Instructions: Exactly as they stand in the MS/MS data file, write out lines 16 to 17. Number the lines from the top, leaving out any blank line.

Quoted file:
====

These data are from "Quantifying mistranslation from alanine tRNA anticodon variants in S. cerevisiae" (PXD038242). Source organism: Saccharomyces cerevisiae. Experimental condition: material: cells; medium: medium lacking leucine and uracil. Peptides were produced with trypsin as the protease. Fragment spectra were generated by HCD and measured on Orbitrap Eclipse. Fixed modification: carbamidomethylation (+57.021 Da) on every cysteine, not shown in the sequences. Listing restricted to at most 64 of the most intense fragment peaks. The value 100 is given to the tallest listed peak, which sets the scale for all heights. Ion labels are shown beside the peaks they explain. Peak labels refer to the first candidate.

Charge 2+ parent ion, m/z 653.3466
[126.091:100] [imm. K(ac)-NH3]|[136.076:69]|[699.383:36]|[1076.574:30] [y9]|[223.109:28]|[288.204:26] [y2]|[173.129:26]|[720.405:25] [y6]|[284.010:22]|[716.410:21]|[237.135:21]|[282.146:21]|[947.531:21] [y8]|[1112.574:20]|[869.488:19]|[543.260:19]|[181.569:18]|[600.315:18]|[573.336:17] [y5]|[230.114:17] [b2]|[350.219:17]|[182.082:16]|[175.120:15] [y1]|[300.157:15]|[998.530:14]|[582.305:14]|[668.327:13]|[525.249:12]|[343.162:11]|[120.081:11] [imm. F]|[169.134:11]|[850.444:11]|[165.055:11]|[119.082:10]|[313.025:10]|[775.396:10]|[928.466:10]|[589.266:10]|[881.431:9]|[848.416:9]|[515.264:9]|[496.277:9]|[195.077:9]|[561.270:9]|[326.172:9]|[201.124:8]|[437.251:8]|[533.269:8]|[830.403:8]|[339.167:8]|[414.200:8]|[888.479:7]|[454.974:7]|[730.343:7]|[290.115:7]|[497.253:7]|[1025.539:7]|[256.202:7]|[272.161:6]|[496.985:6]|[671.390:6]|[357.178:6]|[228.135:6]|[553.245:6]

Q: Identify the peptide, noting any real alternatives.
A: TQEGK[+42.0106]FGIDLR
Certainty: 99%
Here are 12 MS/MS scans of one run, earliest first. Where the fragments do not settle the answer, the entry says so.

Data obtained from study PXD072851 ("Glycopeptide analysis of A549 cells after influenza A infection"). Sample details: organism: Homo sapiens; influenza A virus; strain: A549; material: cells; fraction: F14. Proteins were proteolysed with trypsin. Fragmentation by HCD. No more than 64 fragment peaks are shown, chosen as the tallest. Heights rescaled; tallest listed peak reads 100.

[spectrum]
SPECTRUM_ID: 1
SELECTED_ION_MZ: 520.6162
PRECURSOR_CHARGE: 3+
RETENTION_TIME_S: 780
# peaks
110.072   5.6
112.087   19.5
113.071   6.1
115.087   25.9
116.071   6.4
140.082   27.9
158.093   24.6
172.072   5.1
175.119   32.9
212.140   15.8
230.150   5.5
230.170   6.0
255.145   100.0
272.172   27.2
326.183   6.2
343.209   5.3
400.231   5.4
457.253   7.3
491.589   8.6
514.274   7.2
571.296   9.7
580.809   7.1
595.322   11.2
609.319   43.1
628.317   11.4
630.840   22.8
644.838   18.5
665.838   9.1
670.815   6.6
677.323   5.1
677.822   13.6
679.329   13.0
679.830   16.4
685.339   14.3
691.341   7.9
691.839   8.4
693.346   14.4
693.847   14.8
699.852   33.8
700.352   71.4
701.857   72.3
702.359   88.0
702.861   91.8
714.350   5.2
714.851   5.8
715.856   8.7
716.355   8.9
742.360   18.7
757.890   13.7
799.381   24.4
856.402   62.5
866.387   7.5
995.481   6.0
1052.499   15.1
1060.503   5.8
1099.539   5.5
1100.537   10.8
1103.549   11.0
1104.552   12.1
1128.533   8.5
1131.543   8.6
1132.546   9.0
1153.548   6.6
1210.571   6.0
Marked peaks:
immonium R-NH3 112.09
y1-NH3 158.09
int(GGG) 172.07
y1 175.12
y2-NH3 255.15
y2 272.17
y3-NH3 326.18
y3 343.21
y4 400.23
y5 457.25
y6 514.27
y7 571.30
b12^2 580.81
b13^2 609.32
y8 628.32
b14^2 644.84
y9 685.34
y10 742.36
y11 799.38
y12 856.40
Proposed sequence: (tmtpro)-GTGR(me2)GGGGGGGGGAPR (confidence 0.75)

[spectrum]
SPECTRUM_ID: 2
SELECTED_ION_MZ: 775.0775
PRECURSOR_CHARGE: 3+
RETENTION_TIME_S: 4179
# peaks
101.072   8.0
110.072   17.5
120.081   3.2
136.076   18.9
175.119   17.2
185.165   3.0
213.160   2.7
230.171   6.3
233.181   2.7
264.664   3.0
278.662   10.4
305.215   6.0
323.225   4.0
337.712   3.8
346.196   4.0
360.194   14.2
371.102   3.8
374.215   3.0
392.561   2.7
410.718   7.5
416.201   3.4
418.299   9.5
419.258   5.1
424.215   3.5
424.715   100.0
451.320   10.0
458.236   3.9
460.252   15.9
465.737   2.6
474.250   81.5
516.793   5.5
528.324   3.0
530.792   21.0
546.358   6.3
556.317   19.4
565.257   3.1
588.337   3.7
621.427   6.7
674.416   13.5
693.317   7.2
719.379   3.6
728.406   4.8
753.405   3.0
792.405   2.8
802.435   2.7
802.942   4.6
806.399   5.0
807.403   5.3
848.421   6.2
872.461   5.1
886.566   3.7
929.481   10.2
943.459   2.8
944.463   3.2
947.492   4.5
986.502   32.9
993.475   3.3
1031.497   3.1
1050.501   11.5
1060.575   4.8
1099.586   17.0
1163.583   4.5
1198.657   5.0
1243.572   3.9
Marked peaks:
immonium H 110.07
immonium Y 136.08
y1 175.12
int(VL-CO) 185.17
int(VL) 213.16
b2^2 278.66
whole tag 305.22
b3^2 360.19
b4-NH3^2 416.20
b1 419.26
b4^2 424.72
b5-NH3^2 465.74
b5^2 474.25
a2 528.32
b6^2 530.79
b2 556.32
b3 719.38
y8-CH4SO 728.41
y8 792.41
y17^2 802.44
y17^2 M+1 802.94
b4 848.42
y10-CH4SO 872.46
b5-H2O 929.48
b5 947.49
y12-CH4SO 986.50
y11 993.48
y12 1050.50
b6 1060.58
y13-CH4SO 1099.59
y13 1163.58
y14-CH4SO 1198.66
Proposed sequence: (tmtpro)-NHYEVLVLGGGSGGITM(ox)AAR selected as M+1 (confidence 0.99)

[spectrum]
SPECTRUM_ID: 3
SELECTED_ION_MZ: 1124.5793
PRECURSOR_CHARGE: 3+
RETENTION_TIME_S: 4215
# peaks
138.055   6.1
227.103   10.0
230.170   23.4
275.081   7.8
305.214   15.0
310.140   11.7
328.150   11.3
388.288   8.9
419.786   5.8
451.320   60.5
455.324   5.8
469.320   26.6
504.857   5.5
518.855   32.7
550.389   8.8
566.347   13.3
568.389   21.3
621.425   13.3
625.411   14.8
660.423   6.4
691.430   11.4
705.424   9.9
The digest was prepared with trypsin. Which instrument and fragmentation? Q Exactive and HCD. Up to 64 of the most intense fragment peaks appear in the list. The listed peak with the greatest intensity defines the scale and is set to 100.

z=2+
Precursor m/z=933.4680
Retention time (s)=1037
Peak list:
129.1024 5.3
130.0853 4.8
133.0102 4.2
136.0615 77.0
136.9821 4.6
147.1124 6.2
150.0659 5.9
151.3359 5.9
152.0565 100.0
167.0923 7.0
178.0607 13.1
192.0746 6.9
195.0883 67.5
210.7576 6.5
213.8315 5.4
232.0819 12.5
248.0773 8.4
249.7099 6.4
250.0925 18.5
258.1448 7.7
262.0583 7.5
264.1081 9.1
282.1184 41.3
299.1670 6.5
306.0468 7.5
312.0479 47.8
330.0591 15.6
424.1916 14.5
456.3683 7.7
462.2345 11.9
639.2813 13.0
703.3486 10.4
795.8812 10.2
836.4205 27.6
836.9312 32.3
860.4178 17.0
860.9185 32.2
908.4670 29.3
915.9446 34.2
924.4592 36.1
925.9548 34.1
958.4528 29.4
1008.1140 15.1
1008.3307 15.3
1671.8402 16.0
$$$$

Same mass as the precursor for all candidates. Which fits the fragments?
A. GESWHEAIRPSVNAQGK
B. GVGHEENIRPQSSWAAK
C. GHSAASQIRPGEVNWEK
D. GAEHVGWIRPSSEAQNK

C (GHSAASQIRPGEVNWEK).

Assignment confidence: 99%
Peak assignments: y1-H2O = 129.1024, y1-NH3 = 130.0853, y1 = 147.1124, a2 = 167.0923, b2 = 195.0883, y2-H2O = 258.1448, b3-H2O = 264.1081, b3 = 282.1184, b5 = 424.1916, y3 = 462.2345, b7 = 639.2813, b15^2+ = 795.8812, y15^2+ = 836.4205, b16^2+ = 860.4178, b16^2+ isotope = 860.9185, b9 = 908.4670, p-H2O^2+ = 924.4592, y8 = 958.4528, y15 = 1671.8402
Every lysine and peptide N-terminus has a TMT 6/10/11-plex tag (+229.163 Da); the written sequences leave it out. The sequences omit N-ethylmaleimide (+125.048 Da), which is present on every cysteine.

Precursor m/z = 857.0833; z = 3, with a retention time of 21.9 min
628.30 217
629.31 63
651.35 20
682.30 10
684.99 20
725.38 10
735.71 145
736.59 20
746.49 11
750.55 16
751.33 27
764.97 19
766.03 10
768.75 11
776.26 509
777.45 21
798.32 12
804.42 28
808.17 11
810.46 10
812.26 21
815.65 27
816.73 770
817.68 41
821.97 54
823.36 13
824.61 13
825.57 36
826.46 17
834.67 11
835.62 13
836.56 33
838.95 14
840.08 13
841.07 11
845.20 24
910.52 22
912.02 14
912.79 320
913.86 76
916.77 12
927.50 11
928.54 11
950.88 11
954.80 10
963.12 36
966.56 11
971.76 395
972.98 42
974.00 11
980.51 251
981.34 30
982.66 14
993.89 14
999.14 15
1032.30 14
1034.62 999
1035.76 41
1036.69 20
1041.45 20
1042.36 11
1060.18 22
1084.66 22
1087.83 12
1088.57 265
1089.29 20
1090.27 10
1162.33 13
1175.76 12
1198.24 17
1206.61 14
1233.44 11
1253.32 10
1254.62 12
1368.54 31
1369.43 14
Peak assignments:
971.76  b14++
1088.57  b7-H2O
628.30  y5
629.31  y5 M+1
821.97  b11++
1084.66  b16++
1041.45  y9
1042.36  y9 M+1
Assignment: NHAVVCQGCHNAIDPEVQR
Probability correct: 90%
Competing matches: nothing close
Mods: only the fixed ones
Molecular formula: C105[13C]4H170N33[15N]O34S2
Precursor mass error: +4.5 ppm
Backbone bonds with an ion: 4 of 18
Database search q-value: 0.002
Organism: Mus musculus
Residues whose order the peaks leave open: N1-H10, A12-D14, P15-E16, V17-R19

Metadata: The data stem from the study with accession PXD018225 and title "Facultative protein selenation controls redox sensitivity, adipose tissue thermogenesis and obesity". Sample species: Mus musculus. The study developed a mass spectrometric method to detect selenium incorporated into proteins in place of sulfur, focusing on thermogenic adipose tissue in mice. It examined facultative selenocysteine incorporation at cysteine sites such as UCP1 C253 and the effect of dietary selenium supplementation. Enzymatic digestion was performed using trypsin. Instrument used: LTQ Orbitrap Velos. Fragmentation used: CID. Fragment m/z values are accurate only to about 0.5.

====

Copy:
112.087   19.5
113.071   6.1